Regarding custody over criminals by forcible abduction, two issues present themselves: (1) seizure of Hostes humani generis when custody cannot be obtained via extradition; and (2) seizure of Hostes humani generis who happens to be a sitting head of state or leader of a political faction. On the first issue, we may consider that President Ronald Reagan, in 1986, authorized procedures for the forcible abduction of suspected terrorists from other states for trial in United States courts. Here the statutory authority for Reagan's position was contingent upon the terrorist acts being linked with the taking of U.S. citizens hostage (acts that are subject to the jurisdiction of U.S. courts under the Act on the Prevention and Punishment of the Crime of Hostage-Taking. In 1987, as already noted, the FBI lured a Lebanese national named Fawaz Younis on to a boat and transported him to this country for trial. His abduction was premised upon his suspected involvement in a 1985 hijacking of a Jordanian airliner at Beirut Airport, in which U.S. nationals had been held hostage.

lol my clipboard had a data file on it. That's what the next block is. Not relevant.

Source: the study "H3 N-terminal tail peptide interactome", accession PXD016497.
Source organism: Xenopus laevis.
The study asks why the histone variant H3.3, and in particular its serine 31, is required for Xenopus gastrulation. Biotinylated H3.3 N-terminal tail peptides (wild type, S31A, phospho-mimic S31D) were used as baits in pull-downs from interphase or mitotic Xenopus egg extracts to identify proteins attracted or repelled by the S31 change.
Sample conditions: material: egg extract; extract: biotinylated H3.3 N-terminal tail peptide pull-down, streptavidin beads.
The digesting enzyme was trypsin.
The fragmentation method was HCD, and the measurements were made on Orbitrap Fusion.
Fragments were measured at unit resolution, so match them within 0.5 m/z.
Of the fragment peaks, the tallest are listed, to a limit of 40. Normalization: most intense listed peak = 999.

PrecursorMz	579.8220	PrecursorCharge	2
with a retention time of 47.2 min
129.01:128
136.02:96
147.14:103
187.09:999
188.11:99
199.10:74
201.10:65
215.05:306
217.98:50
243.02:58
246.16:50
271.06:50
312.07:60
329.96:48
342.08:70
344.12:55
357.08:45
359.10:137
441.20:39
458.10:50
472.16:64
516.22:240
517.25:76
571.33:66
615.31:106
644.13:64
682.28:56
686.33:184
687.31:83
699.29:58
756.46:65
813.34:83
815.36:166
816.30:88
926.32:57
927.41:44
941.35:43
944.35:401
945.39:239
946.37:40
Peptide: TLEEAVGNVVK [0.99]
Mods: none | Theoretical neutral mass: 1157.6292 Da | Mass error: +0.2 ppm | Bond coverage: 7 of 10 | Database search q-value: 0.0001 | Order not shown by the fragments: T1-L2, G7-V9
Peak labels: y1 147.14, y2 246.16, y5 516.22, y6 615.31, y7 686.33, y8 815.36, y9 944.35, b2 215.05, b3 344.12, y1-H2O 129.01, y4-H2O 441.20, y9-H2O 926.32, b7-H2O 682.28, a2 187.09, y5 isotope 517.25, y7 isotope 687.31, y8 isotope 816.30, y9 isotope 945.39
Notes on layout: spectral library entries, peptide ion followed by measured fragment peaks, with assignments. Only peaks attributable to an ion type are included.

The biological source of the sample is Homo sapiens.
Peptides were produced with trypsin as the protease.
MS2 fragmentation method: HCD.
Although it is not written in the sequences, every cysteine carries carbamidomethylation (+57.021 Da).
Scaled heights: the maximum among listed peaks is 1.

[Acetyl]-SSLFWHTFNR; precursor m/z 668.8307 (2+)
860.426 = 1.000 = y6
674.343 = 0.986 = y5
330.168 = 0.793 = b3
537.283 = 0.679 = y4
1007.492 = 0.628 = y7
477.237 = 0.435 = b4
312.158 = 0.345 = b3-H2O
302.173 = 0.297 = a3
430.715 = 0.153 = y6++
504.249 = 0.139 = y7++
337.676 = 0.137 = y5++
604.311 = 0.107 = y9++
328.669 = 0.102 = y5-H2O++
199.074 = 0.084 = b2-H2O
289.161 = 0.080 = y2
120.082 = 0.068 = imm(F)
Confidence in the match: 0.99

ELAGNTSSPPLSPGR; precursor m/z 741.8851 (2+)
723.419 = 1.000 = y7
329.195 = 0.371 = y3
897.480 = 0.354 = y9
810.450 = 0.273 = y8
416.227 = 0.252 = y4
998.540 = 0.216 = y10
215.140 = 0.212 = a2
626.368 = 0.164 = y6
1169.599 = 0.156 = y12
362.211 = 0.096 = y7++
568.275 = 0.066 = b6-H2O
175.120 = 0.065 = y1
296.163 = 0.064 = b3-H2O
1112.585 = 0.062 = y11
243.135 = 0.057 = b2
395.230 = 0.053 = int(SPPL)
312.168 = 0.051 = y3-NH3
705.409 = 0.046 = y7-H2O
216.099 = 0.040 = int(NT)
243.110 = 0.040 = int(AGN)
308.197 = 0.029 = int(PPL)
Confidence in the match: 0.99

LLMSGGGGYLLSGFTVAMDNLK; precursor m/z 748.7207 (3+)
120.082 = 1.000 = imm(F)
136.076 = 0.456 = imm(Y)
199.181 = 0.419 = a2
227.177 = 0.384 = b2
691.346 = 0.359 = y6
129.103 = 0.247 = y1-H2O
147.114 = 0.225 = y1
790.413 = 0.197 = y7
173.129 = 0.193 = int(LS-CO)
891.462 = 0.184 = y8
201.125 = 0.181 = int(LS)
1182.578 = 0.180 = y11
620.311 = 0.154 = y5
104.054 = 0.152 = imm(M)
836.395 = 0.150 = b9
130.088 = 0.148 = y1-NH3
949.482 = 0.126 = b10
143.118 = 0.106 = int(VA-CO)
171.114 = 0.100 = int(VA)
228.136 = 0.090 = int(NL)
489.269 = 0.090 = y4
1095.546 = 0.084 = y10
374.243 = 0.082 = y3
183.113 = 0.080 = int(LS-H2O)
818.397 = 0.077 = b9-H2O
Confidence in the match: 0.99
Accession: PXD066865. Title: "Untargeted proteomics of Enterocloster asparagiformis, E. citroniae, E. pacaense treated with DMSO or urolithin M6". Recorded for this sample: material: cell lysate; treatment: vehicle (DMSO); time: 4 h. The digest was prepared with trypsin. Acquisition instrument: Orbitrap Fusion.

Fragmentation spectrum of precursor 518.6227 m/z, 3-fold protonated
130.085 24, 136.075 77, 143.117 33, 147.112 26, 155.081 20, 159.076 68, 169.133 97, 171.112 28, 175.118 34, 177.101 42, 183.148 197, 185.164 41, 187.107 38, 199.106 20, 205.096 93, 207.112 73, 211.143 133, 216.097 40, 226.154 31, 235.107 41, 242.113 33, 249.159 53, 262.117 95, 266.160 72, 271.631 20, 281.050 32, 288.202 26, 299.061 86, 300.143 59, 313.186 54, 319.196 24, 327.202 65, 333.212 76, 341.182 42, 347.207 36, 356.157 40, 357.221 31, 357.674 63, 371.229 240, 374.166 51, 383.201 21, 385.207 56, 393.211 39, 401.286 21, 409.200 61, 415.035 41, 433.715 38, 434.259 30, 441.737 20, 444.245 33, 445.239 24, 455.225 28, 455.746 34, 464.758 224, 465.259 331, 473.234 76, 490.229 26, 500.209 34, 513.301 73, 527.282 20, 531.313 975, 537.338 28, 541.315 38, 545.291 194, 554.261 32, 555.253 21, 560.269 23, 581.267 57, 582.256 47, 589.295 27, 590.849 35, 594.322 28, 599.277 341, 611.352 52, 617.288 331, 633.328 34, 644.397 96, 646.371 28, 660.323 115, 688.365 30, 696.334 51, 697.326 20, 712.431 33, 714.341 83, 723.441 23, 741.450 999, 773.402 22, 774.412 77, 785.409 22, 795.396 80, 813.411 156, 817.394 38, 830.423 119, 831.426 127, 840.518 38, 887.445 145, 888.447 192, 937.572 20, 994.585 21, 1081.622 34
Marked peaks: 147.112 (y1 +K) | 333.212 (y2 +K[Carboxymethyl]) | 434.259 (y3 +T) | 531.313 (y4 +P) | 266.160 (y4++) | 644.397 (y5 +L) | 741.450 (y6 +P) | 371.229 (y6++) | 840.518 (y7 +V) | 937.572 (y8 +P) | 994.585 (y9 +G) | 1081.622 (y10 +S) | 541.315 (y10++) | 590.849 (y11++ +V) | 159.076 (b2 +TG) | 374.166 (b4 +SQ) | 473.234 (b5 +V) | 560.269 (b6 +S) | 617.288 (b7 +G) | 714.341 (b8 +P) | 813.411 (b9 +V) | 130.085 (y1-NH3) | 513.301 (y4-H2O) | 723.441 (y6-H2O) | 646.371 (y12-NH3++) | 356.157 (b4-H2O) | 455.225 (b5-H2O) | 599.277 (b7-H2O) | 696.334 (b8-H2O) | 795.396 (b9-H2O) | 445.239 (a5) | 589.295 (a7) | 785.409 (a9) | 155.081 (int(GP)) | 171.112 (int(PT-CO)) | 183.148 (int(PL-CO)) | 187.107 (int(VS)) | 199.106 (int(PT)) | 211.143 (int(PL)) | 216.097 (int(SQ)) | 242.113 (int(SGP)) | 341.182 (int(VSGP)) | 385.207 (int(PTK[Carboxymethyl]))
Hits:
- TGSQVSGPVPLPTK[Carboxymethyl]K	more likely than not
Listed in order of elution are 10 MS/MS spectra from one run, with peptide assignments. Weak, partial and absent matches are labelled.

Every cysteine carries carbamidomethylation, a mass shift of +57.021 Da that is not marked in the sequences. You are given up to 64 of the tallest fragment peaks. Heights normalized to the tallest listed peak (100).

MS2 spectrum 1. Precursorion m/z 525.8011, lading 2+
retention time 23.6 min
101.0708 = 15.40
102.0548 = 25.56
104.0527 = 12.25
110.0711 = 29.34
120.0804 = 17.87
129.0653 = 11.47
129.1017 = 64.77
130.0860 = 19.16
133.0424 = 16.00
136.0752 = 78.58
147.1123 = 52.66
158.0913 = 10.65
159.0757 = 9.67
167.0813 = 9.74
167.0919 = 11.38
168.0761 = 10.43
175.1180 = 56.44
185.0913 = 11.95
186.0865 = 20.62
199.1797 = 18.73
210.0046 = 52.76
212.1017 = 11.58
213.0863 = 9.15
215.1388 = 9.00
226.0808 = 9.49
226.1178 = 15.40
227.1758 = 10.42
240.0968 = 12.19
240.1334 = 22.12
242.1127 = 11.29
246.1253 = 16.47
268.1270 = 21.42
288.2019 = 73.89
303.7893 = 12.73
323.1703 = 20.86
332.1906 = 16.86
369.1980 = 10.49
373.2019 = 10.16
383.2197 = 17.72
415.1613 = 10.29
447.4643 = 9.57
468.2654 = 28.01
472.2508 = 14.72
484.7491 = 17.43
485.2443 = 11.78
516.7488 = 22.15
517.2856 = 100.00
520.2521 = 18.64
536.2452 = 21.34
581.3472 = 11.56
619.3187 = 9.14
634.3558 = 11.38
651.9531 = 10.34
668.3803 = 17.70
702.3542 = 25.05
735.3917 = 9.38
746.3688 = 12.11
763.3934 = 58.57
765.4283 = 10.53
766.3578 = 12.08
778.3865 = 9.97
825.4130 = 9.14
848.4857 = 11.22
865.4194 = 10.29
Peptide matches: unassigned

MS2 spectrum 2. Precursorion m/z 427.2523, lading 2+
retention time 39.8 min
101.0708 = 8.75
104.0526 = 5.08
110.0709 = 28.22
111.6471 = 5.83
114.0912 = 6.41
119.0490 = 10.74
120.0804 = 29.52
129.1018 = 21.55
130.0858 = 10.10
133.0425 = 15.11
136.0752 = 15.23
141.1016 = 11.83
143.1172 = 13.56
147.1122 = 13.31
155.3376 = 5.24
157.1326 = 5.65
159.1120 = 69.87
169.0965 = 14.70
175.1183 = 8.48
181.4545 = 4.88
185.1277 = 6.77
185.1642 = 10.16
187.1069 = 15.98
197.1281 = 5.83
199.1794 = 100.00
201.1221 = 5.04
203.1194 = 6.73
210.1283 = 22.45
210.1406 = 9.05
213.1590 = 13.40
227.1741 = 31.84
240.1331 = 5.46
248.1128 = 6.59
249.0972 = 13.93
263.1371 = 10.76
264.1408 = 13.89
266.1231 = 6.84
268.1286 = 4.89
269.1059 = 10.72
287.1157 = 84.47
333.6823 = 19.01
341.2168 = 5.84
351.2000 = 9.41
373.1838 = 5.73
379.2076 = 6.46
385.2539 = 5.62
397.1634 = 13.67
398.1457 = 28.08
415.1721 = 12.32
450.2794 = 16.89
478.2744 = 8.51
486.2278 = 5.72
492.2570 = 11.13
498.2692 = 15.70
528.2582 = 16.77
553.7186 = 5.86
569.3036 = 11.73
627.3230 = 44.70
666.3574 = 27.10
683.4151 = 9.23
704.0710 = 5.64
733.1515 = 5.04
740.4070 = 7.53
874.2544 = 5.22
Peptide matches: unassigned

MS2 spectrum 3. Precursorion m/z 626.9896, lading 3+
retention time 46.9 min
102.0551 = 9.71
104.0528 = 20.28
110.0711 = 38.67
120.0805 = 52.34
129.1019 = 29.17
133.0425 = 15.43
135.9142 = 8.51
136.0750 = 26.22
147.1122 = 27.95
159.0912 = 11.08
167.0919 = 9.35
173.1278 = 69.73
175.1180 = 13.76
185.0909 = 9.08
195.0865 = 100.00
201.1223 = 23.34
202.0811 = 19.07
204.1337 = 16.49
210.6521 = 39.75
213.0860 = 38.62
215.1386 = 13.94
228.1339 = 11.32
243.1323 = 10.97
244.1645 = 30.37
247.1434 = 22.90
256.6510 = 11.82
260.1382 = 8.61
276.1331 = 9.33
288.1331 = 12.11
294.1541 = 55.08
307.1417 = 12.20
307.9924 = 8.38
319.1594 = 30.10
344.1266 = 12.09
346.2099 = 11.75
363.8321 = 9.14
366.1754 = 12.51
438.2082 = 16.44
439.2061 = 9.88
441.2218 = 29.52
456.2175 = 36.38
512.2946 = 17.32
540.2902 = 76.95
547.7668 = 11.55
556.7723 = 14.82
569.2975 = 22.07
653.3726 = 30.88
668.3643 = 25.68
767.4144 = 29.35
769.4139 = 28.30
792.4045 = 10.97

On the second issue, there normally exists, under international criminal law, a substantial distinction between abduction of a terrorist or other Hostes humani generis and the abduction of a head of state or political leader. Indeed, there is almost always a presumption of sovereign immunity, a binding rule that exempts each state and its high officials from the judicial jurisdiction of every other state. Although the rule of sovereign immunity is certainly not absolute in the post-Nuremberg world legal order, the right of any one state to seize a high official from another state is exceedingly limited. In an 1812 case before the Supreme Court of the United States, Chief Justice Marshall went so far as to argue for "the exemption of the person of the sovereign from arrest or detention within a foreign territory." Nevertheless, where the alleged crimes in question are of a Nuremberg-category offense (and surely Saddam's crimes fit this requirement), and where no other means exist whereby to gain custody of the pertinent official(s), the peremptory or jus cogens expectations of Nullum crimen sine poena may clearly override those of sovereign immunity.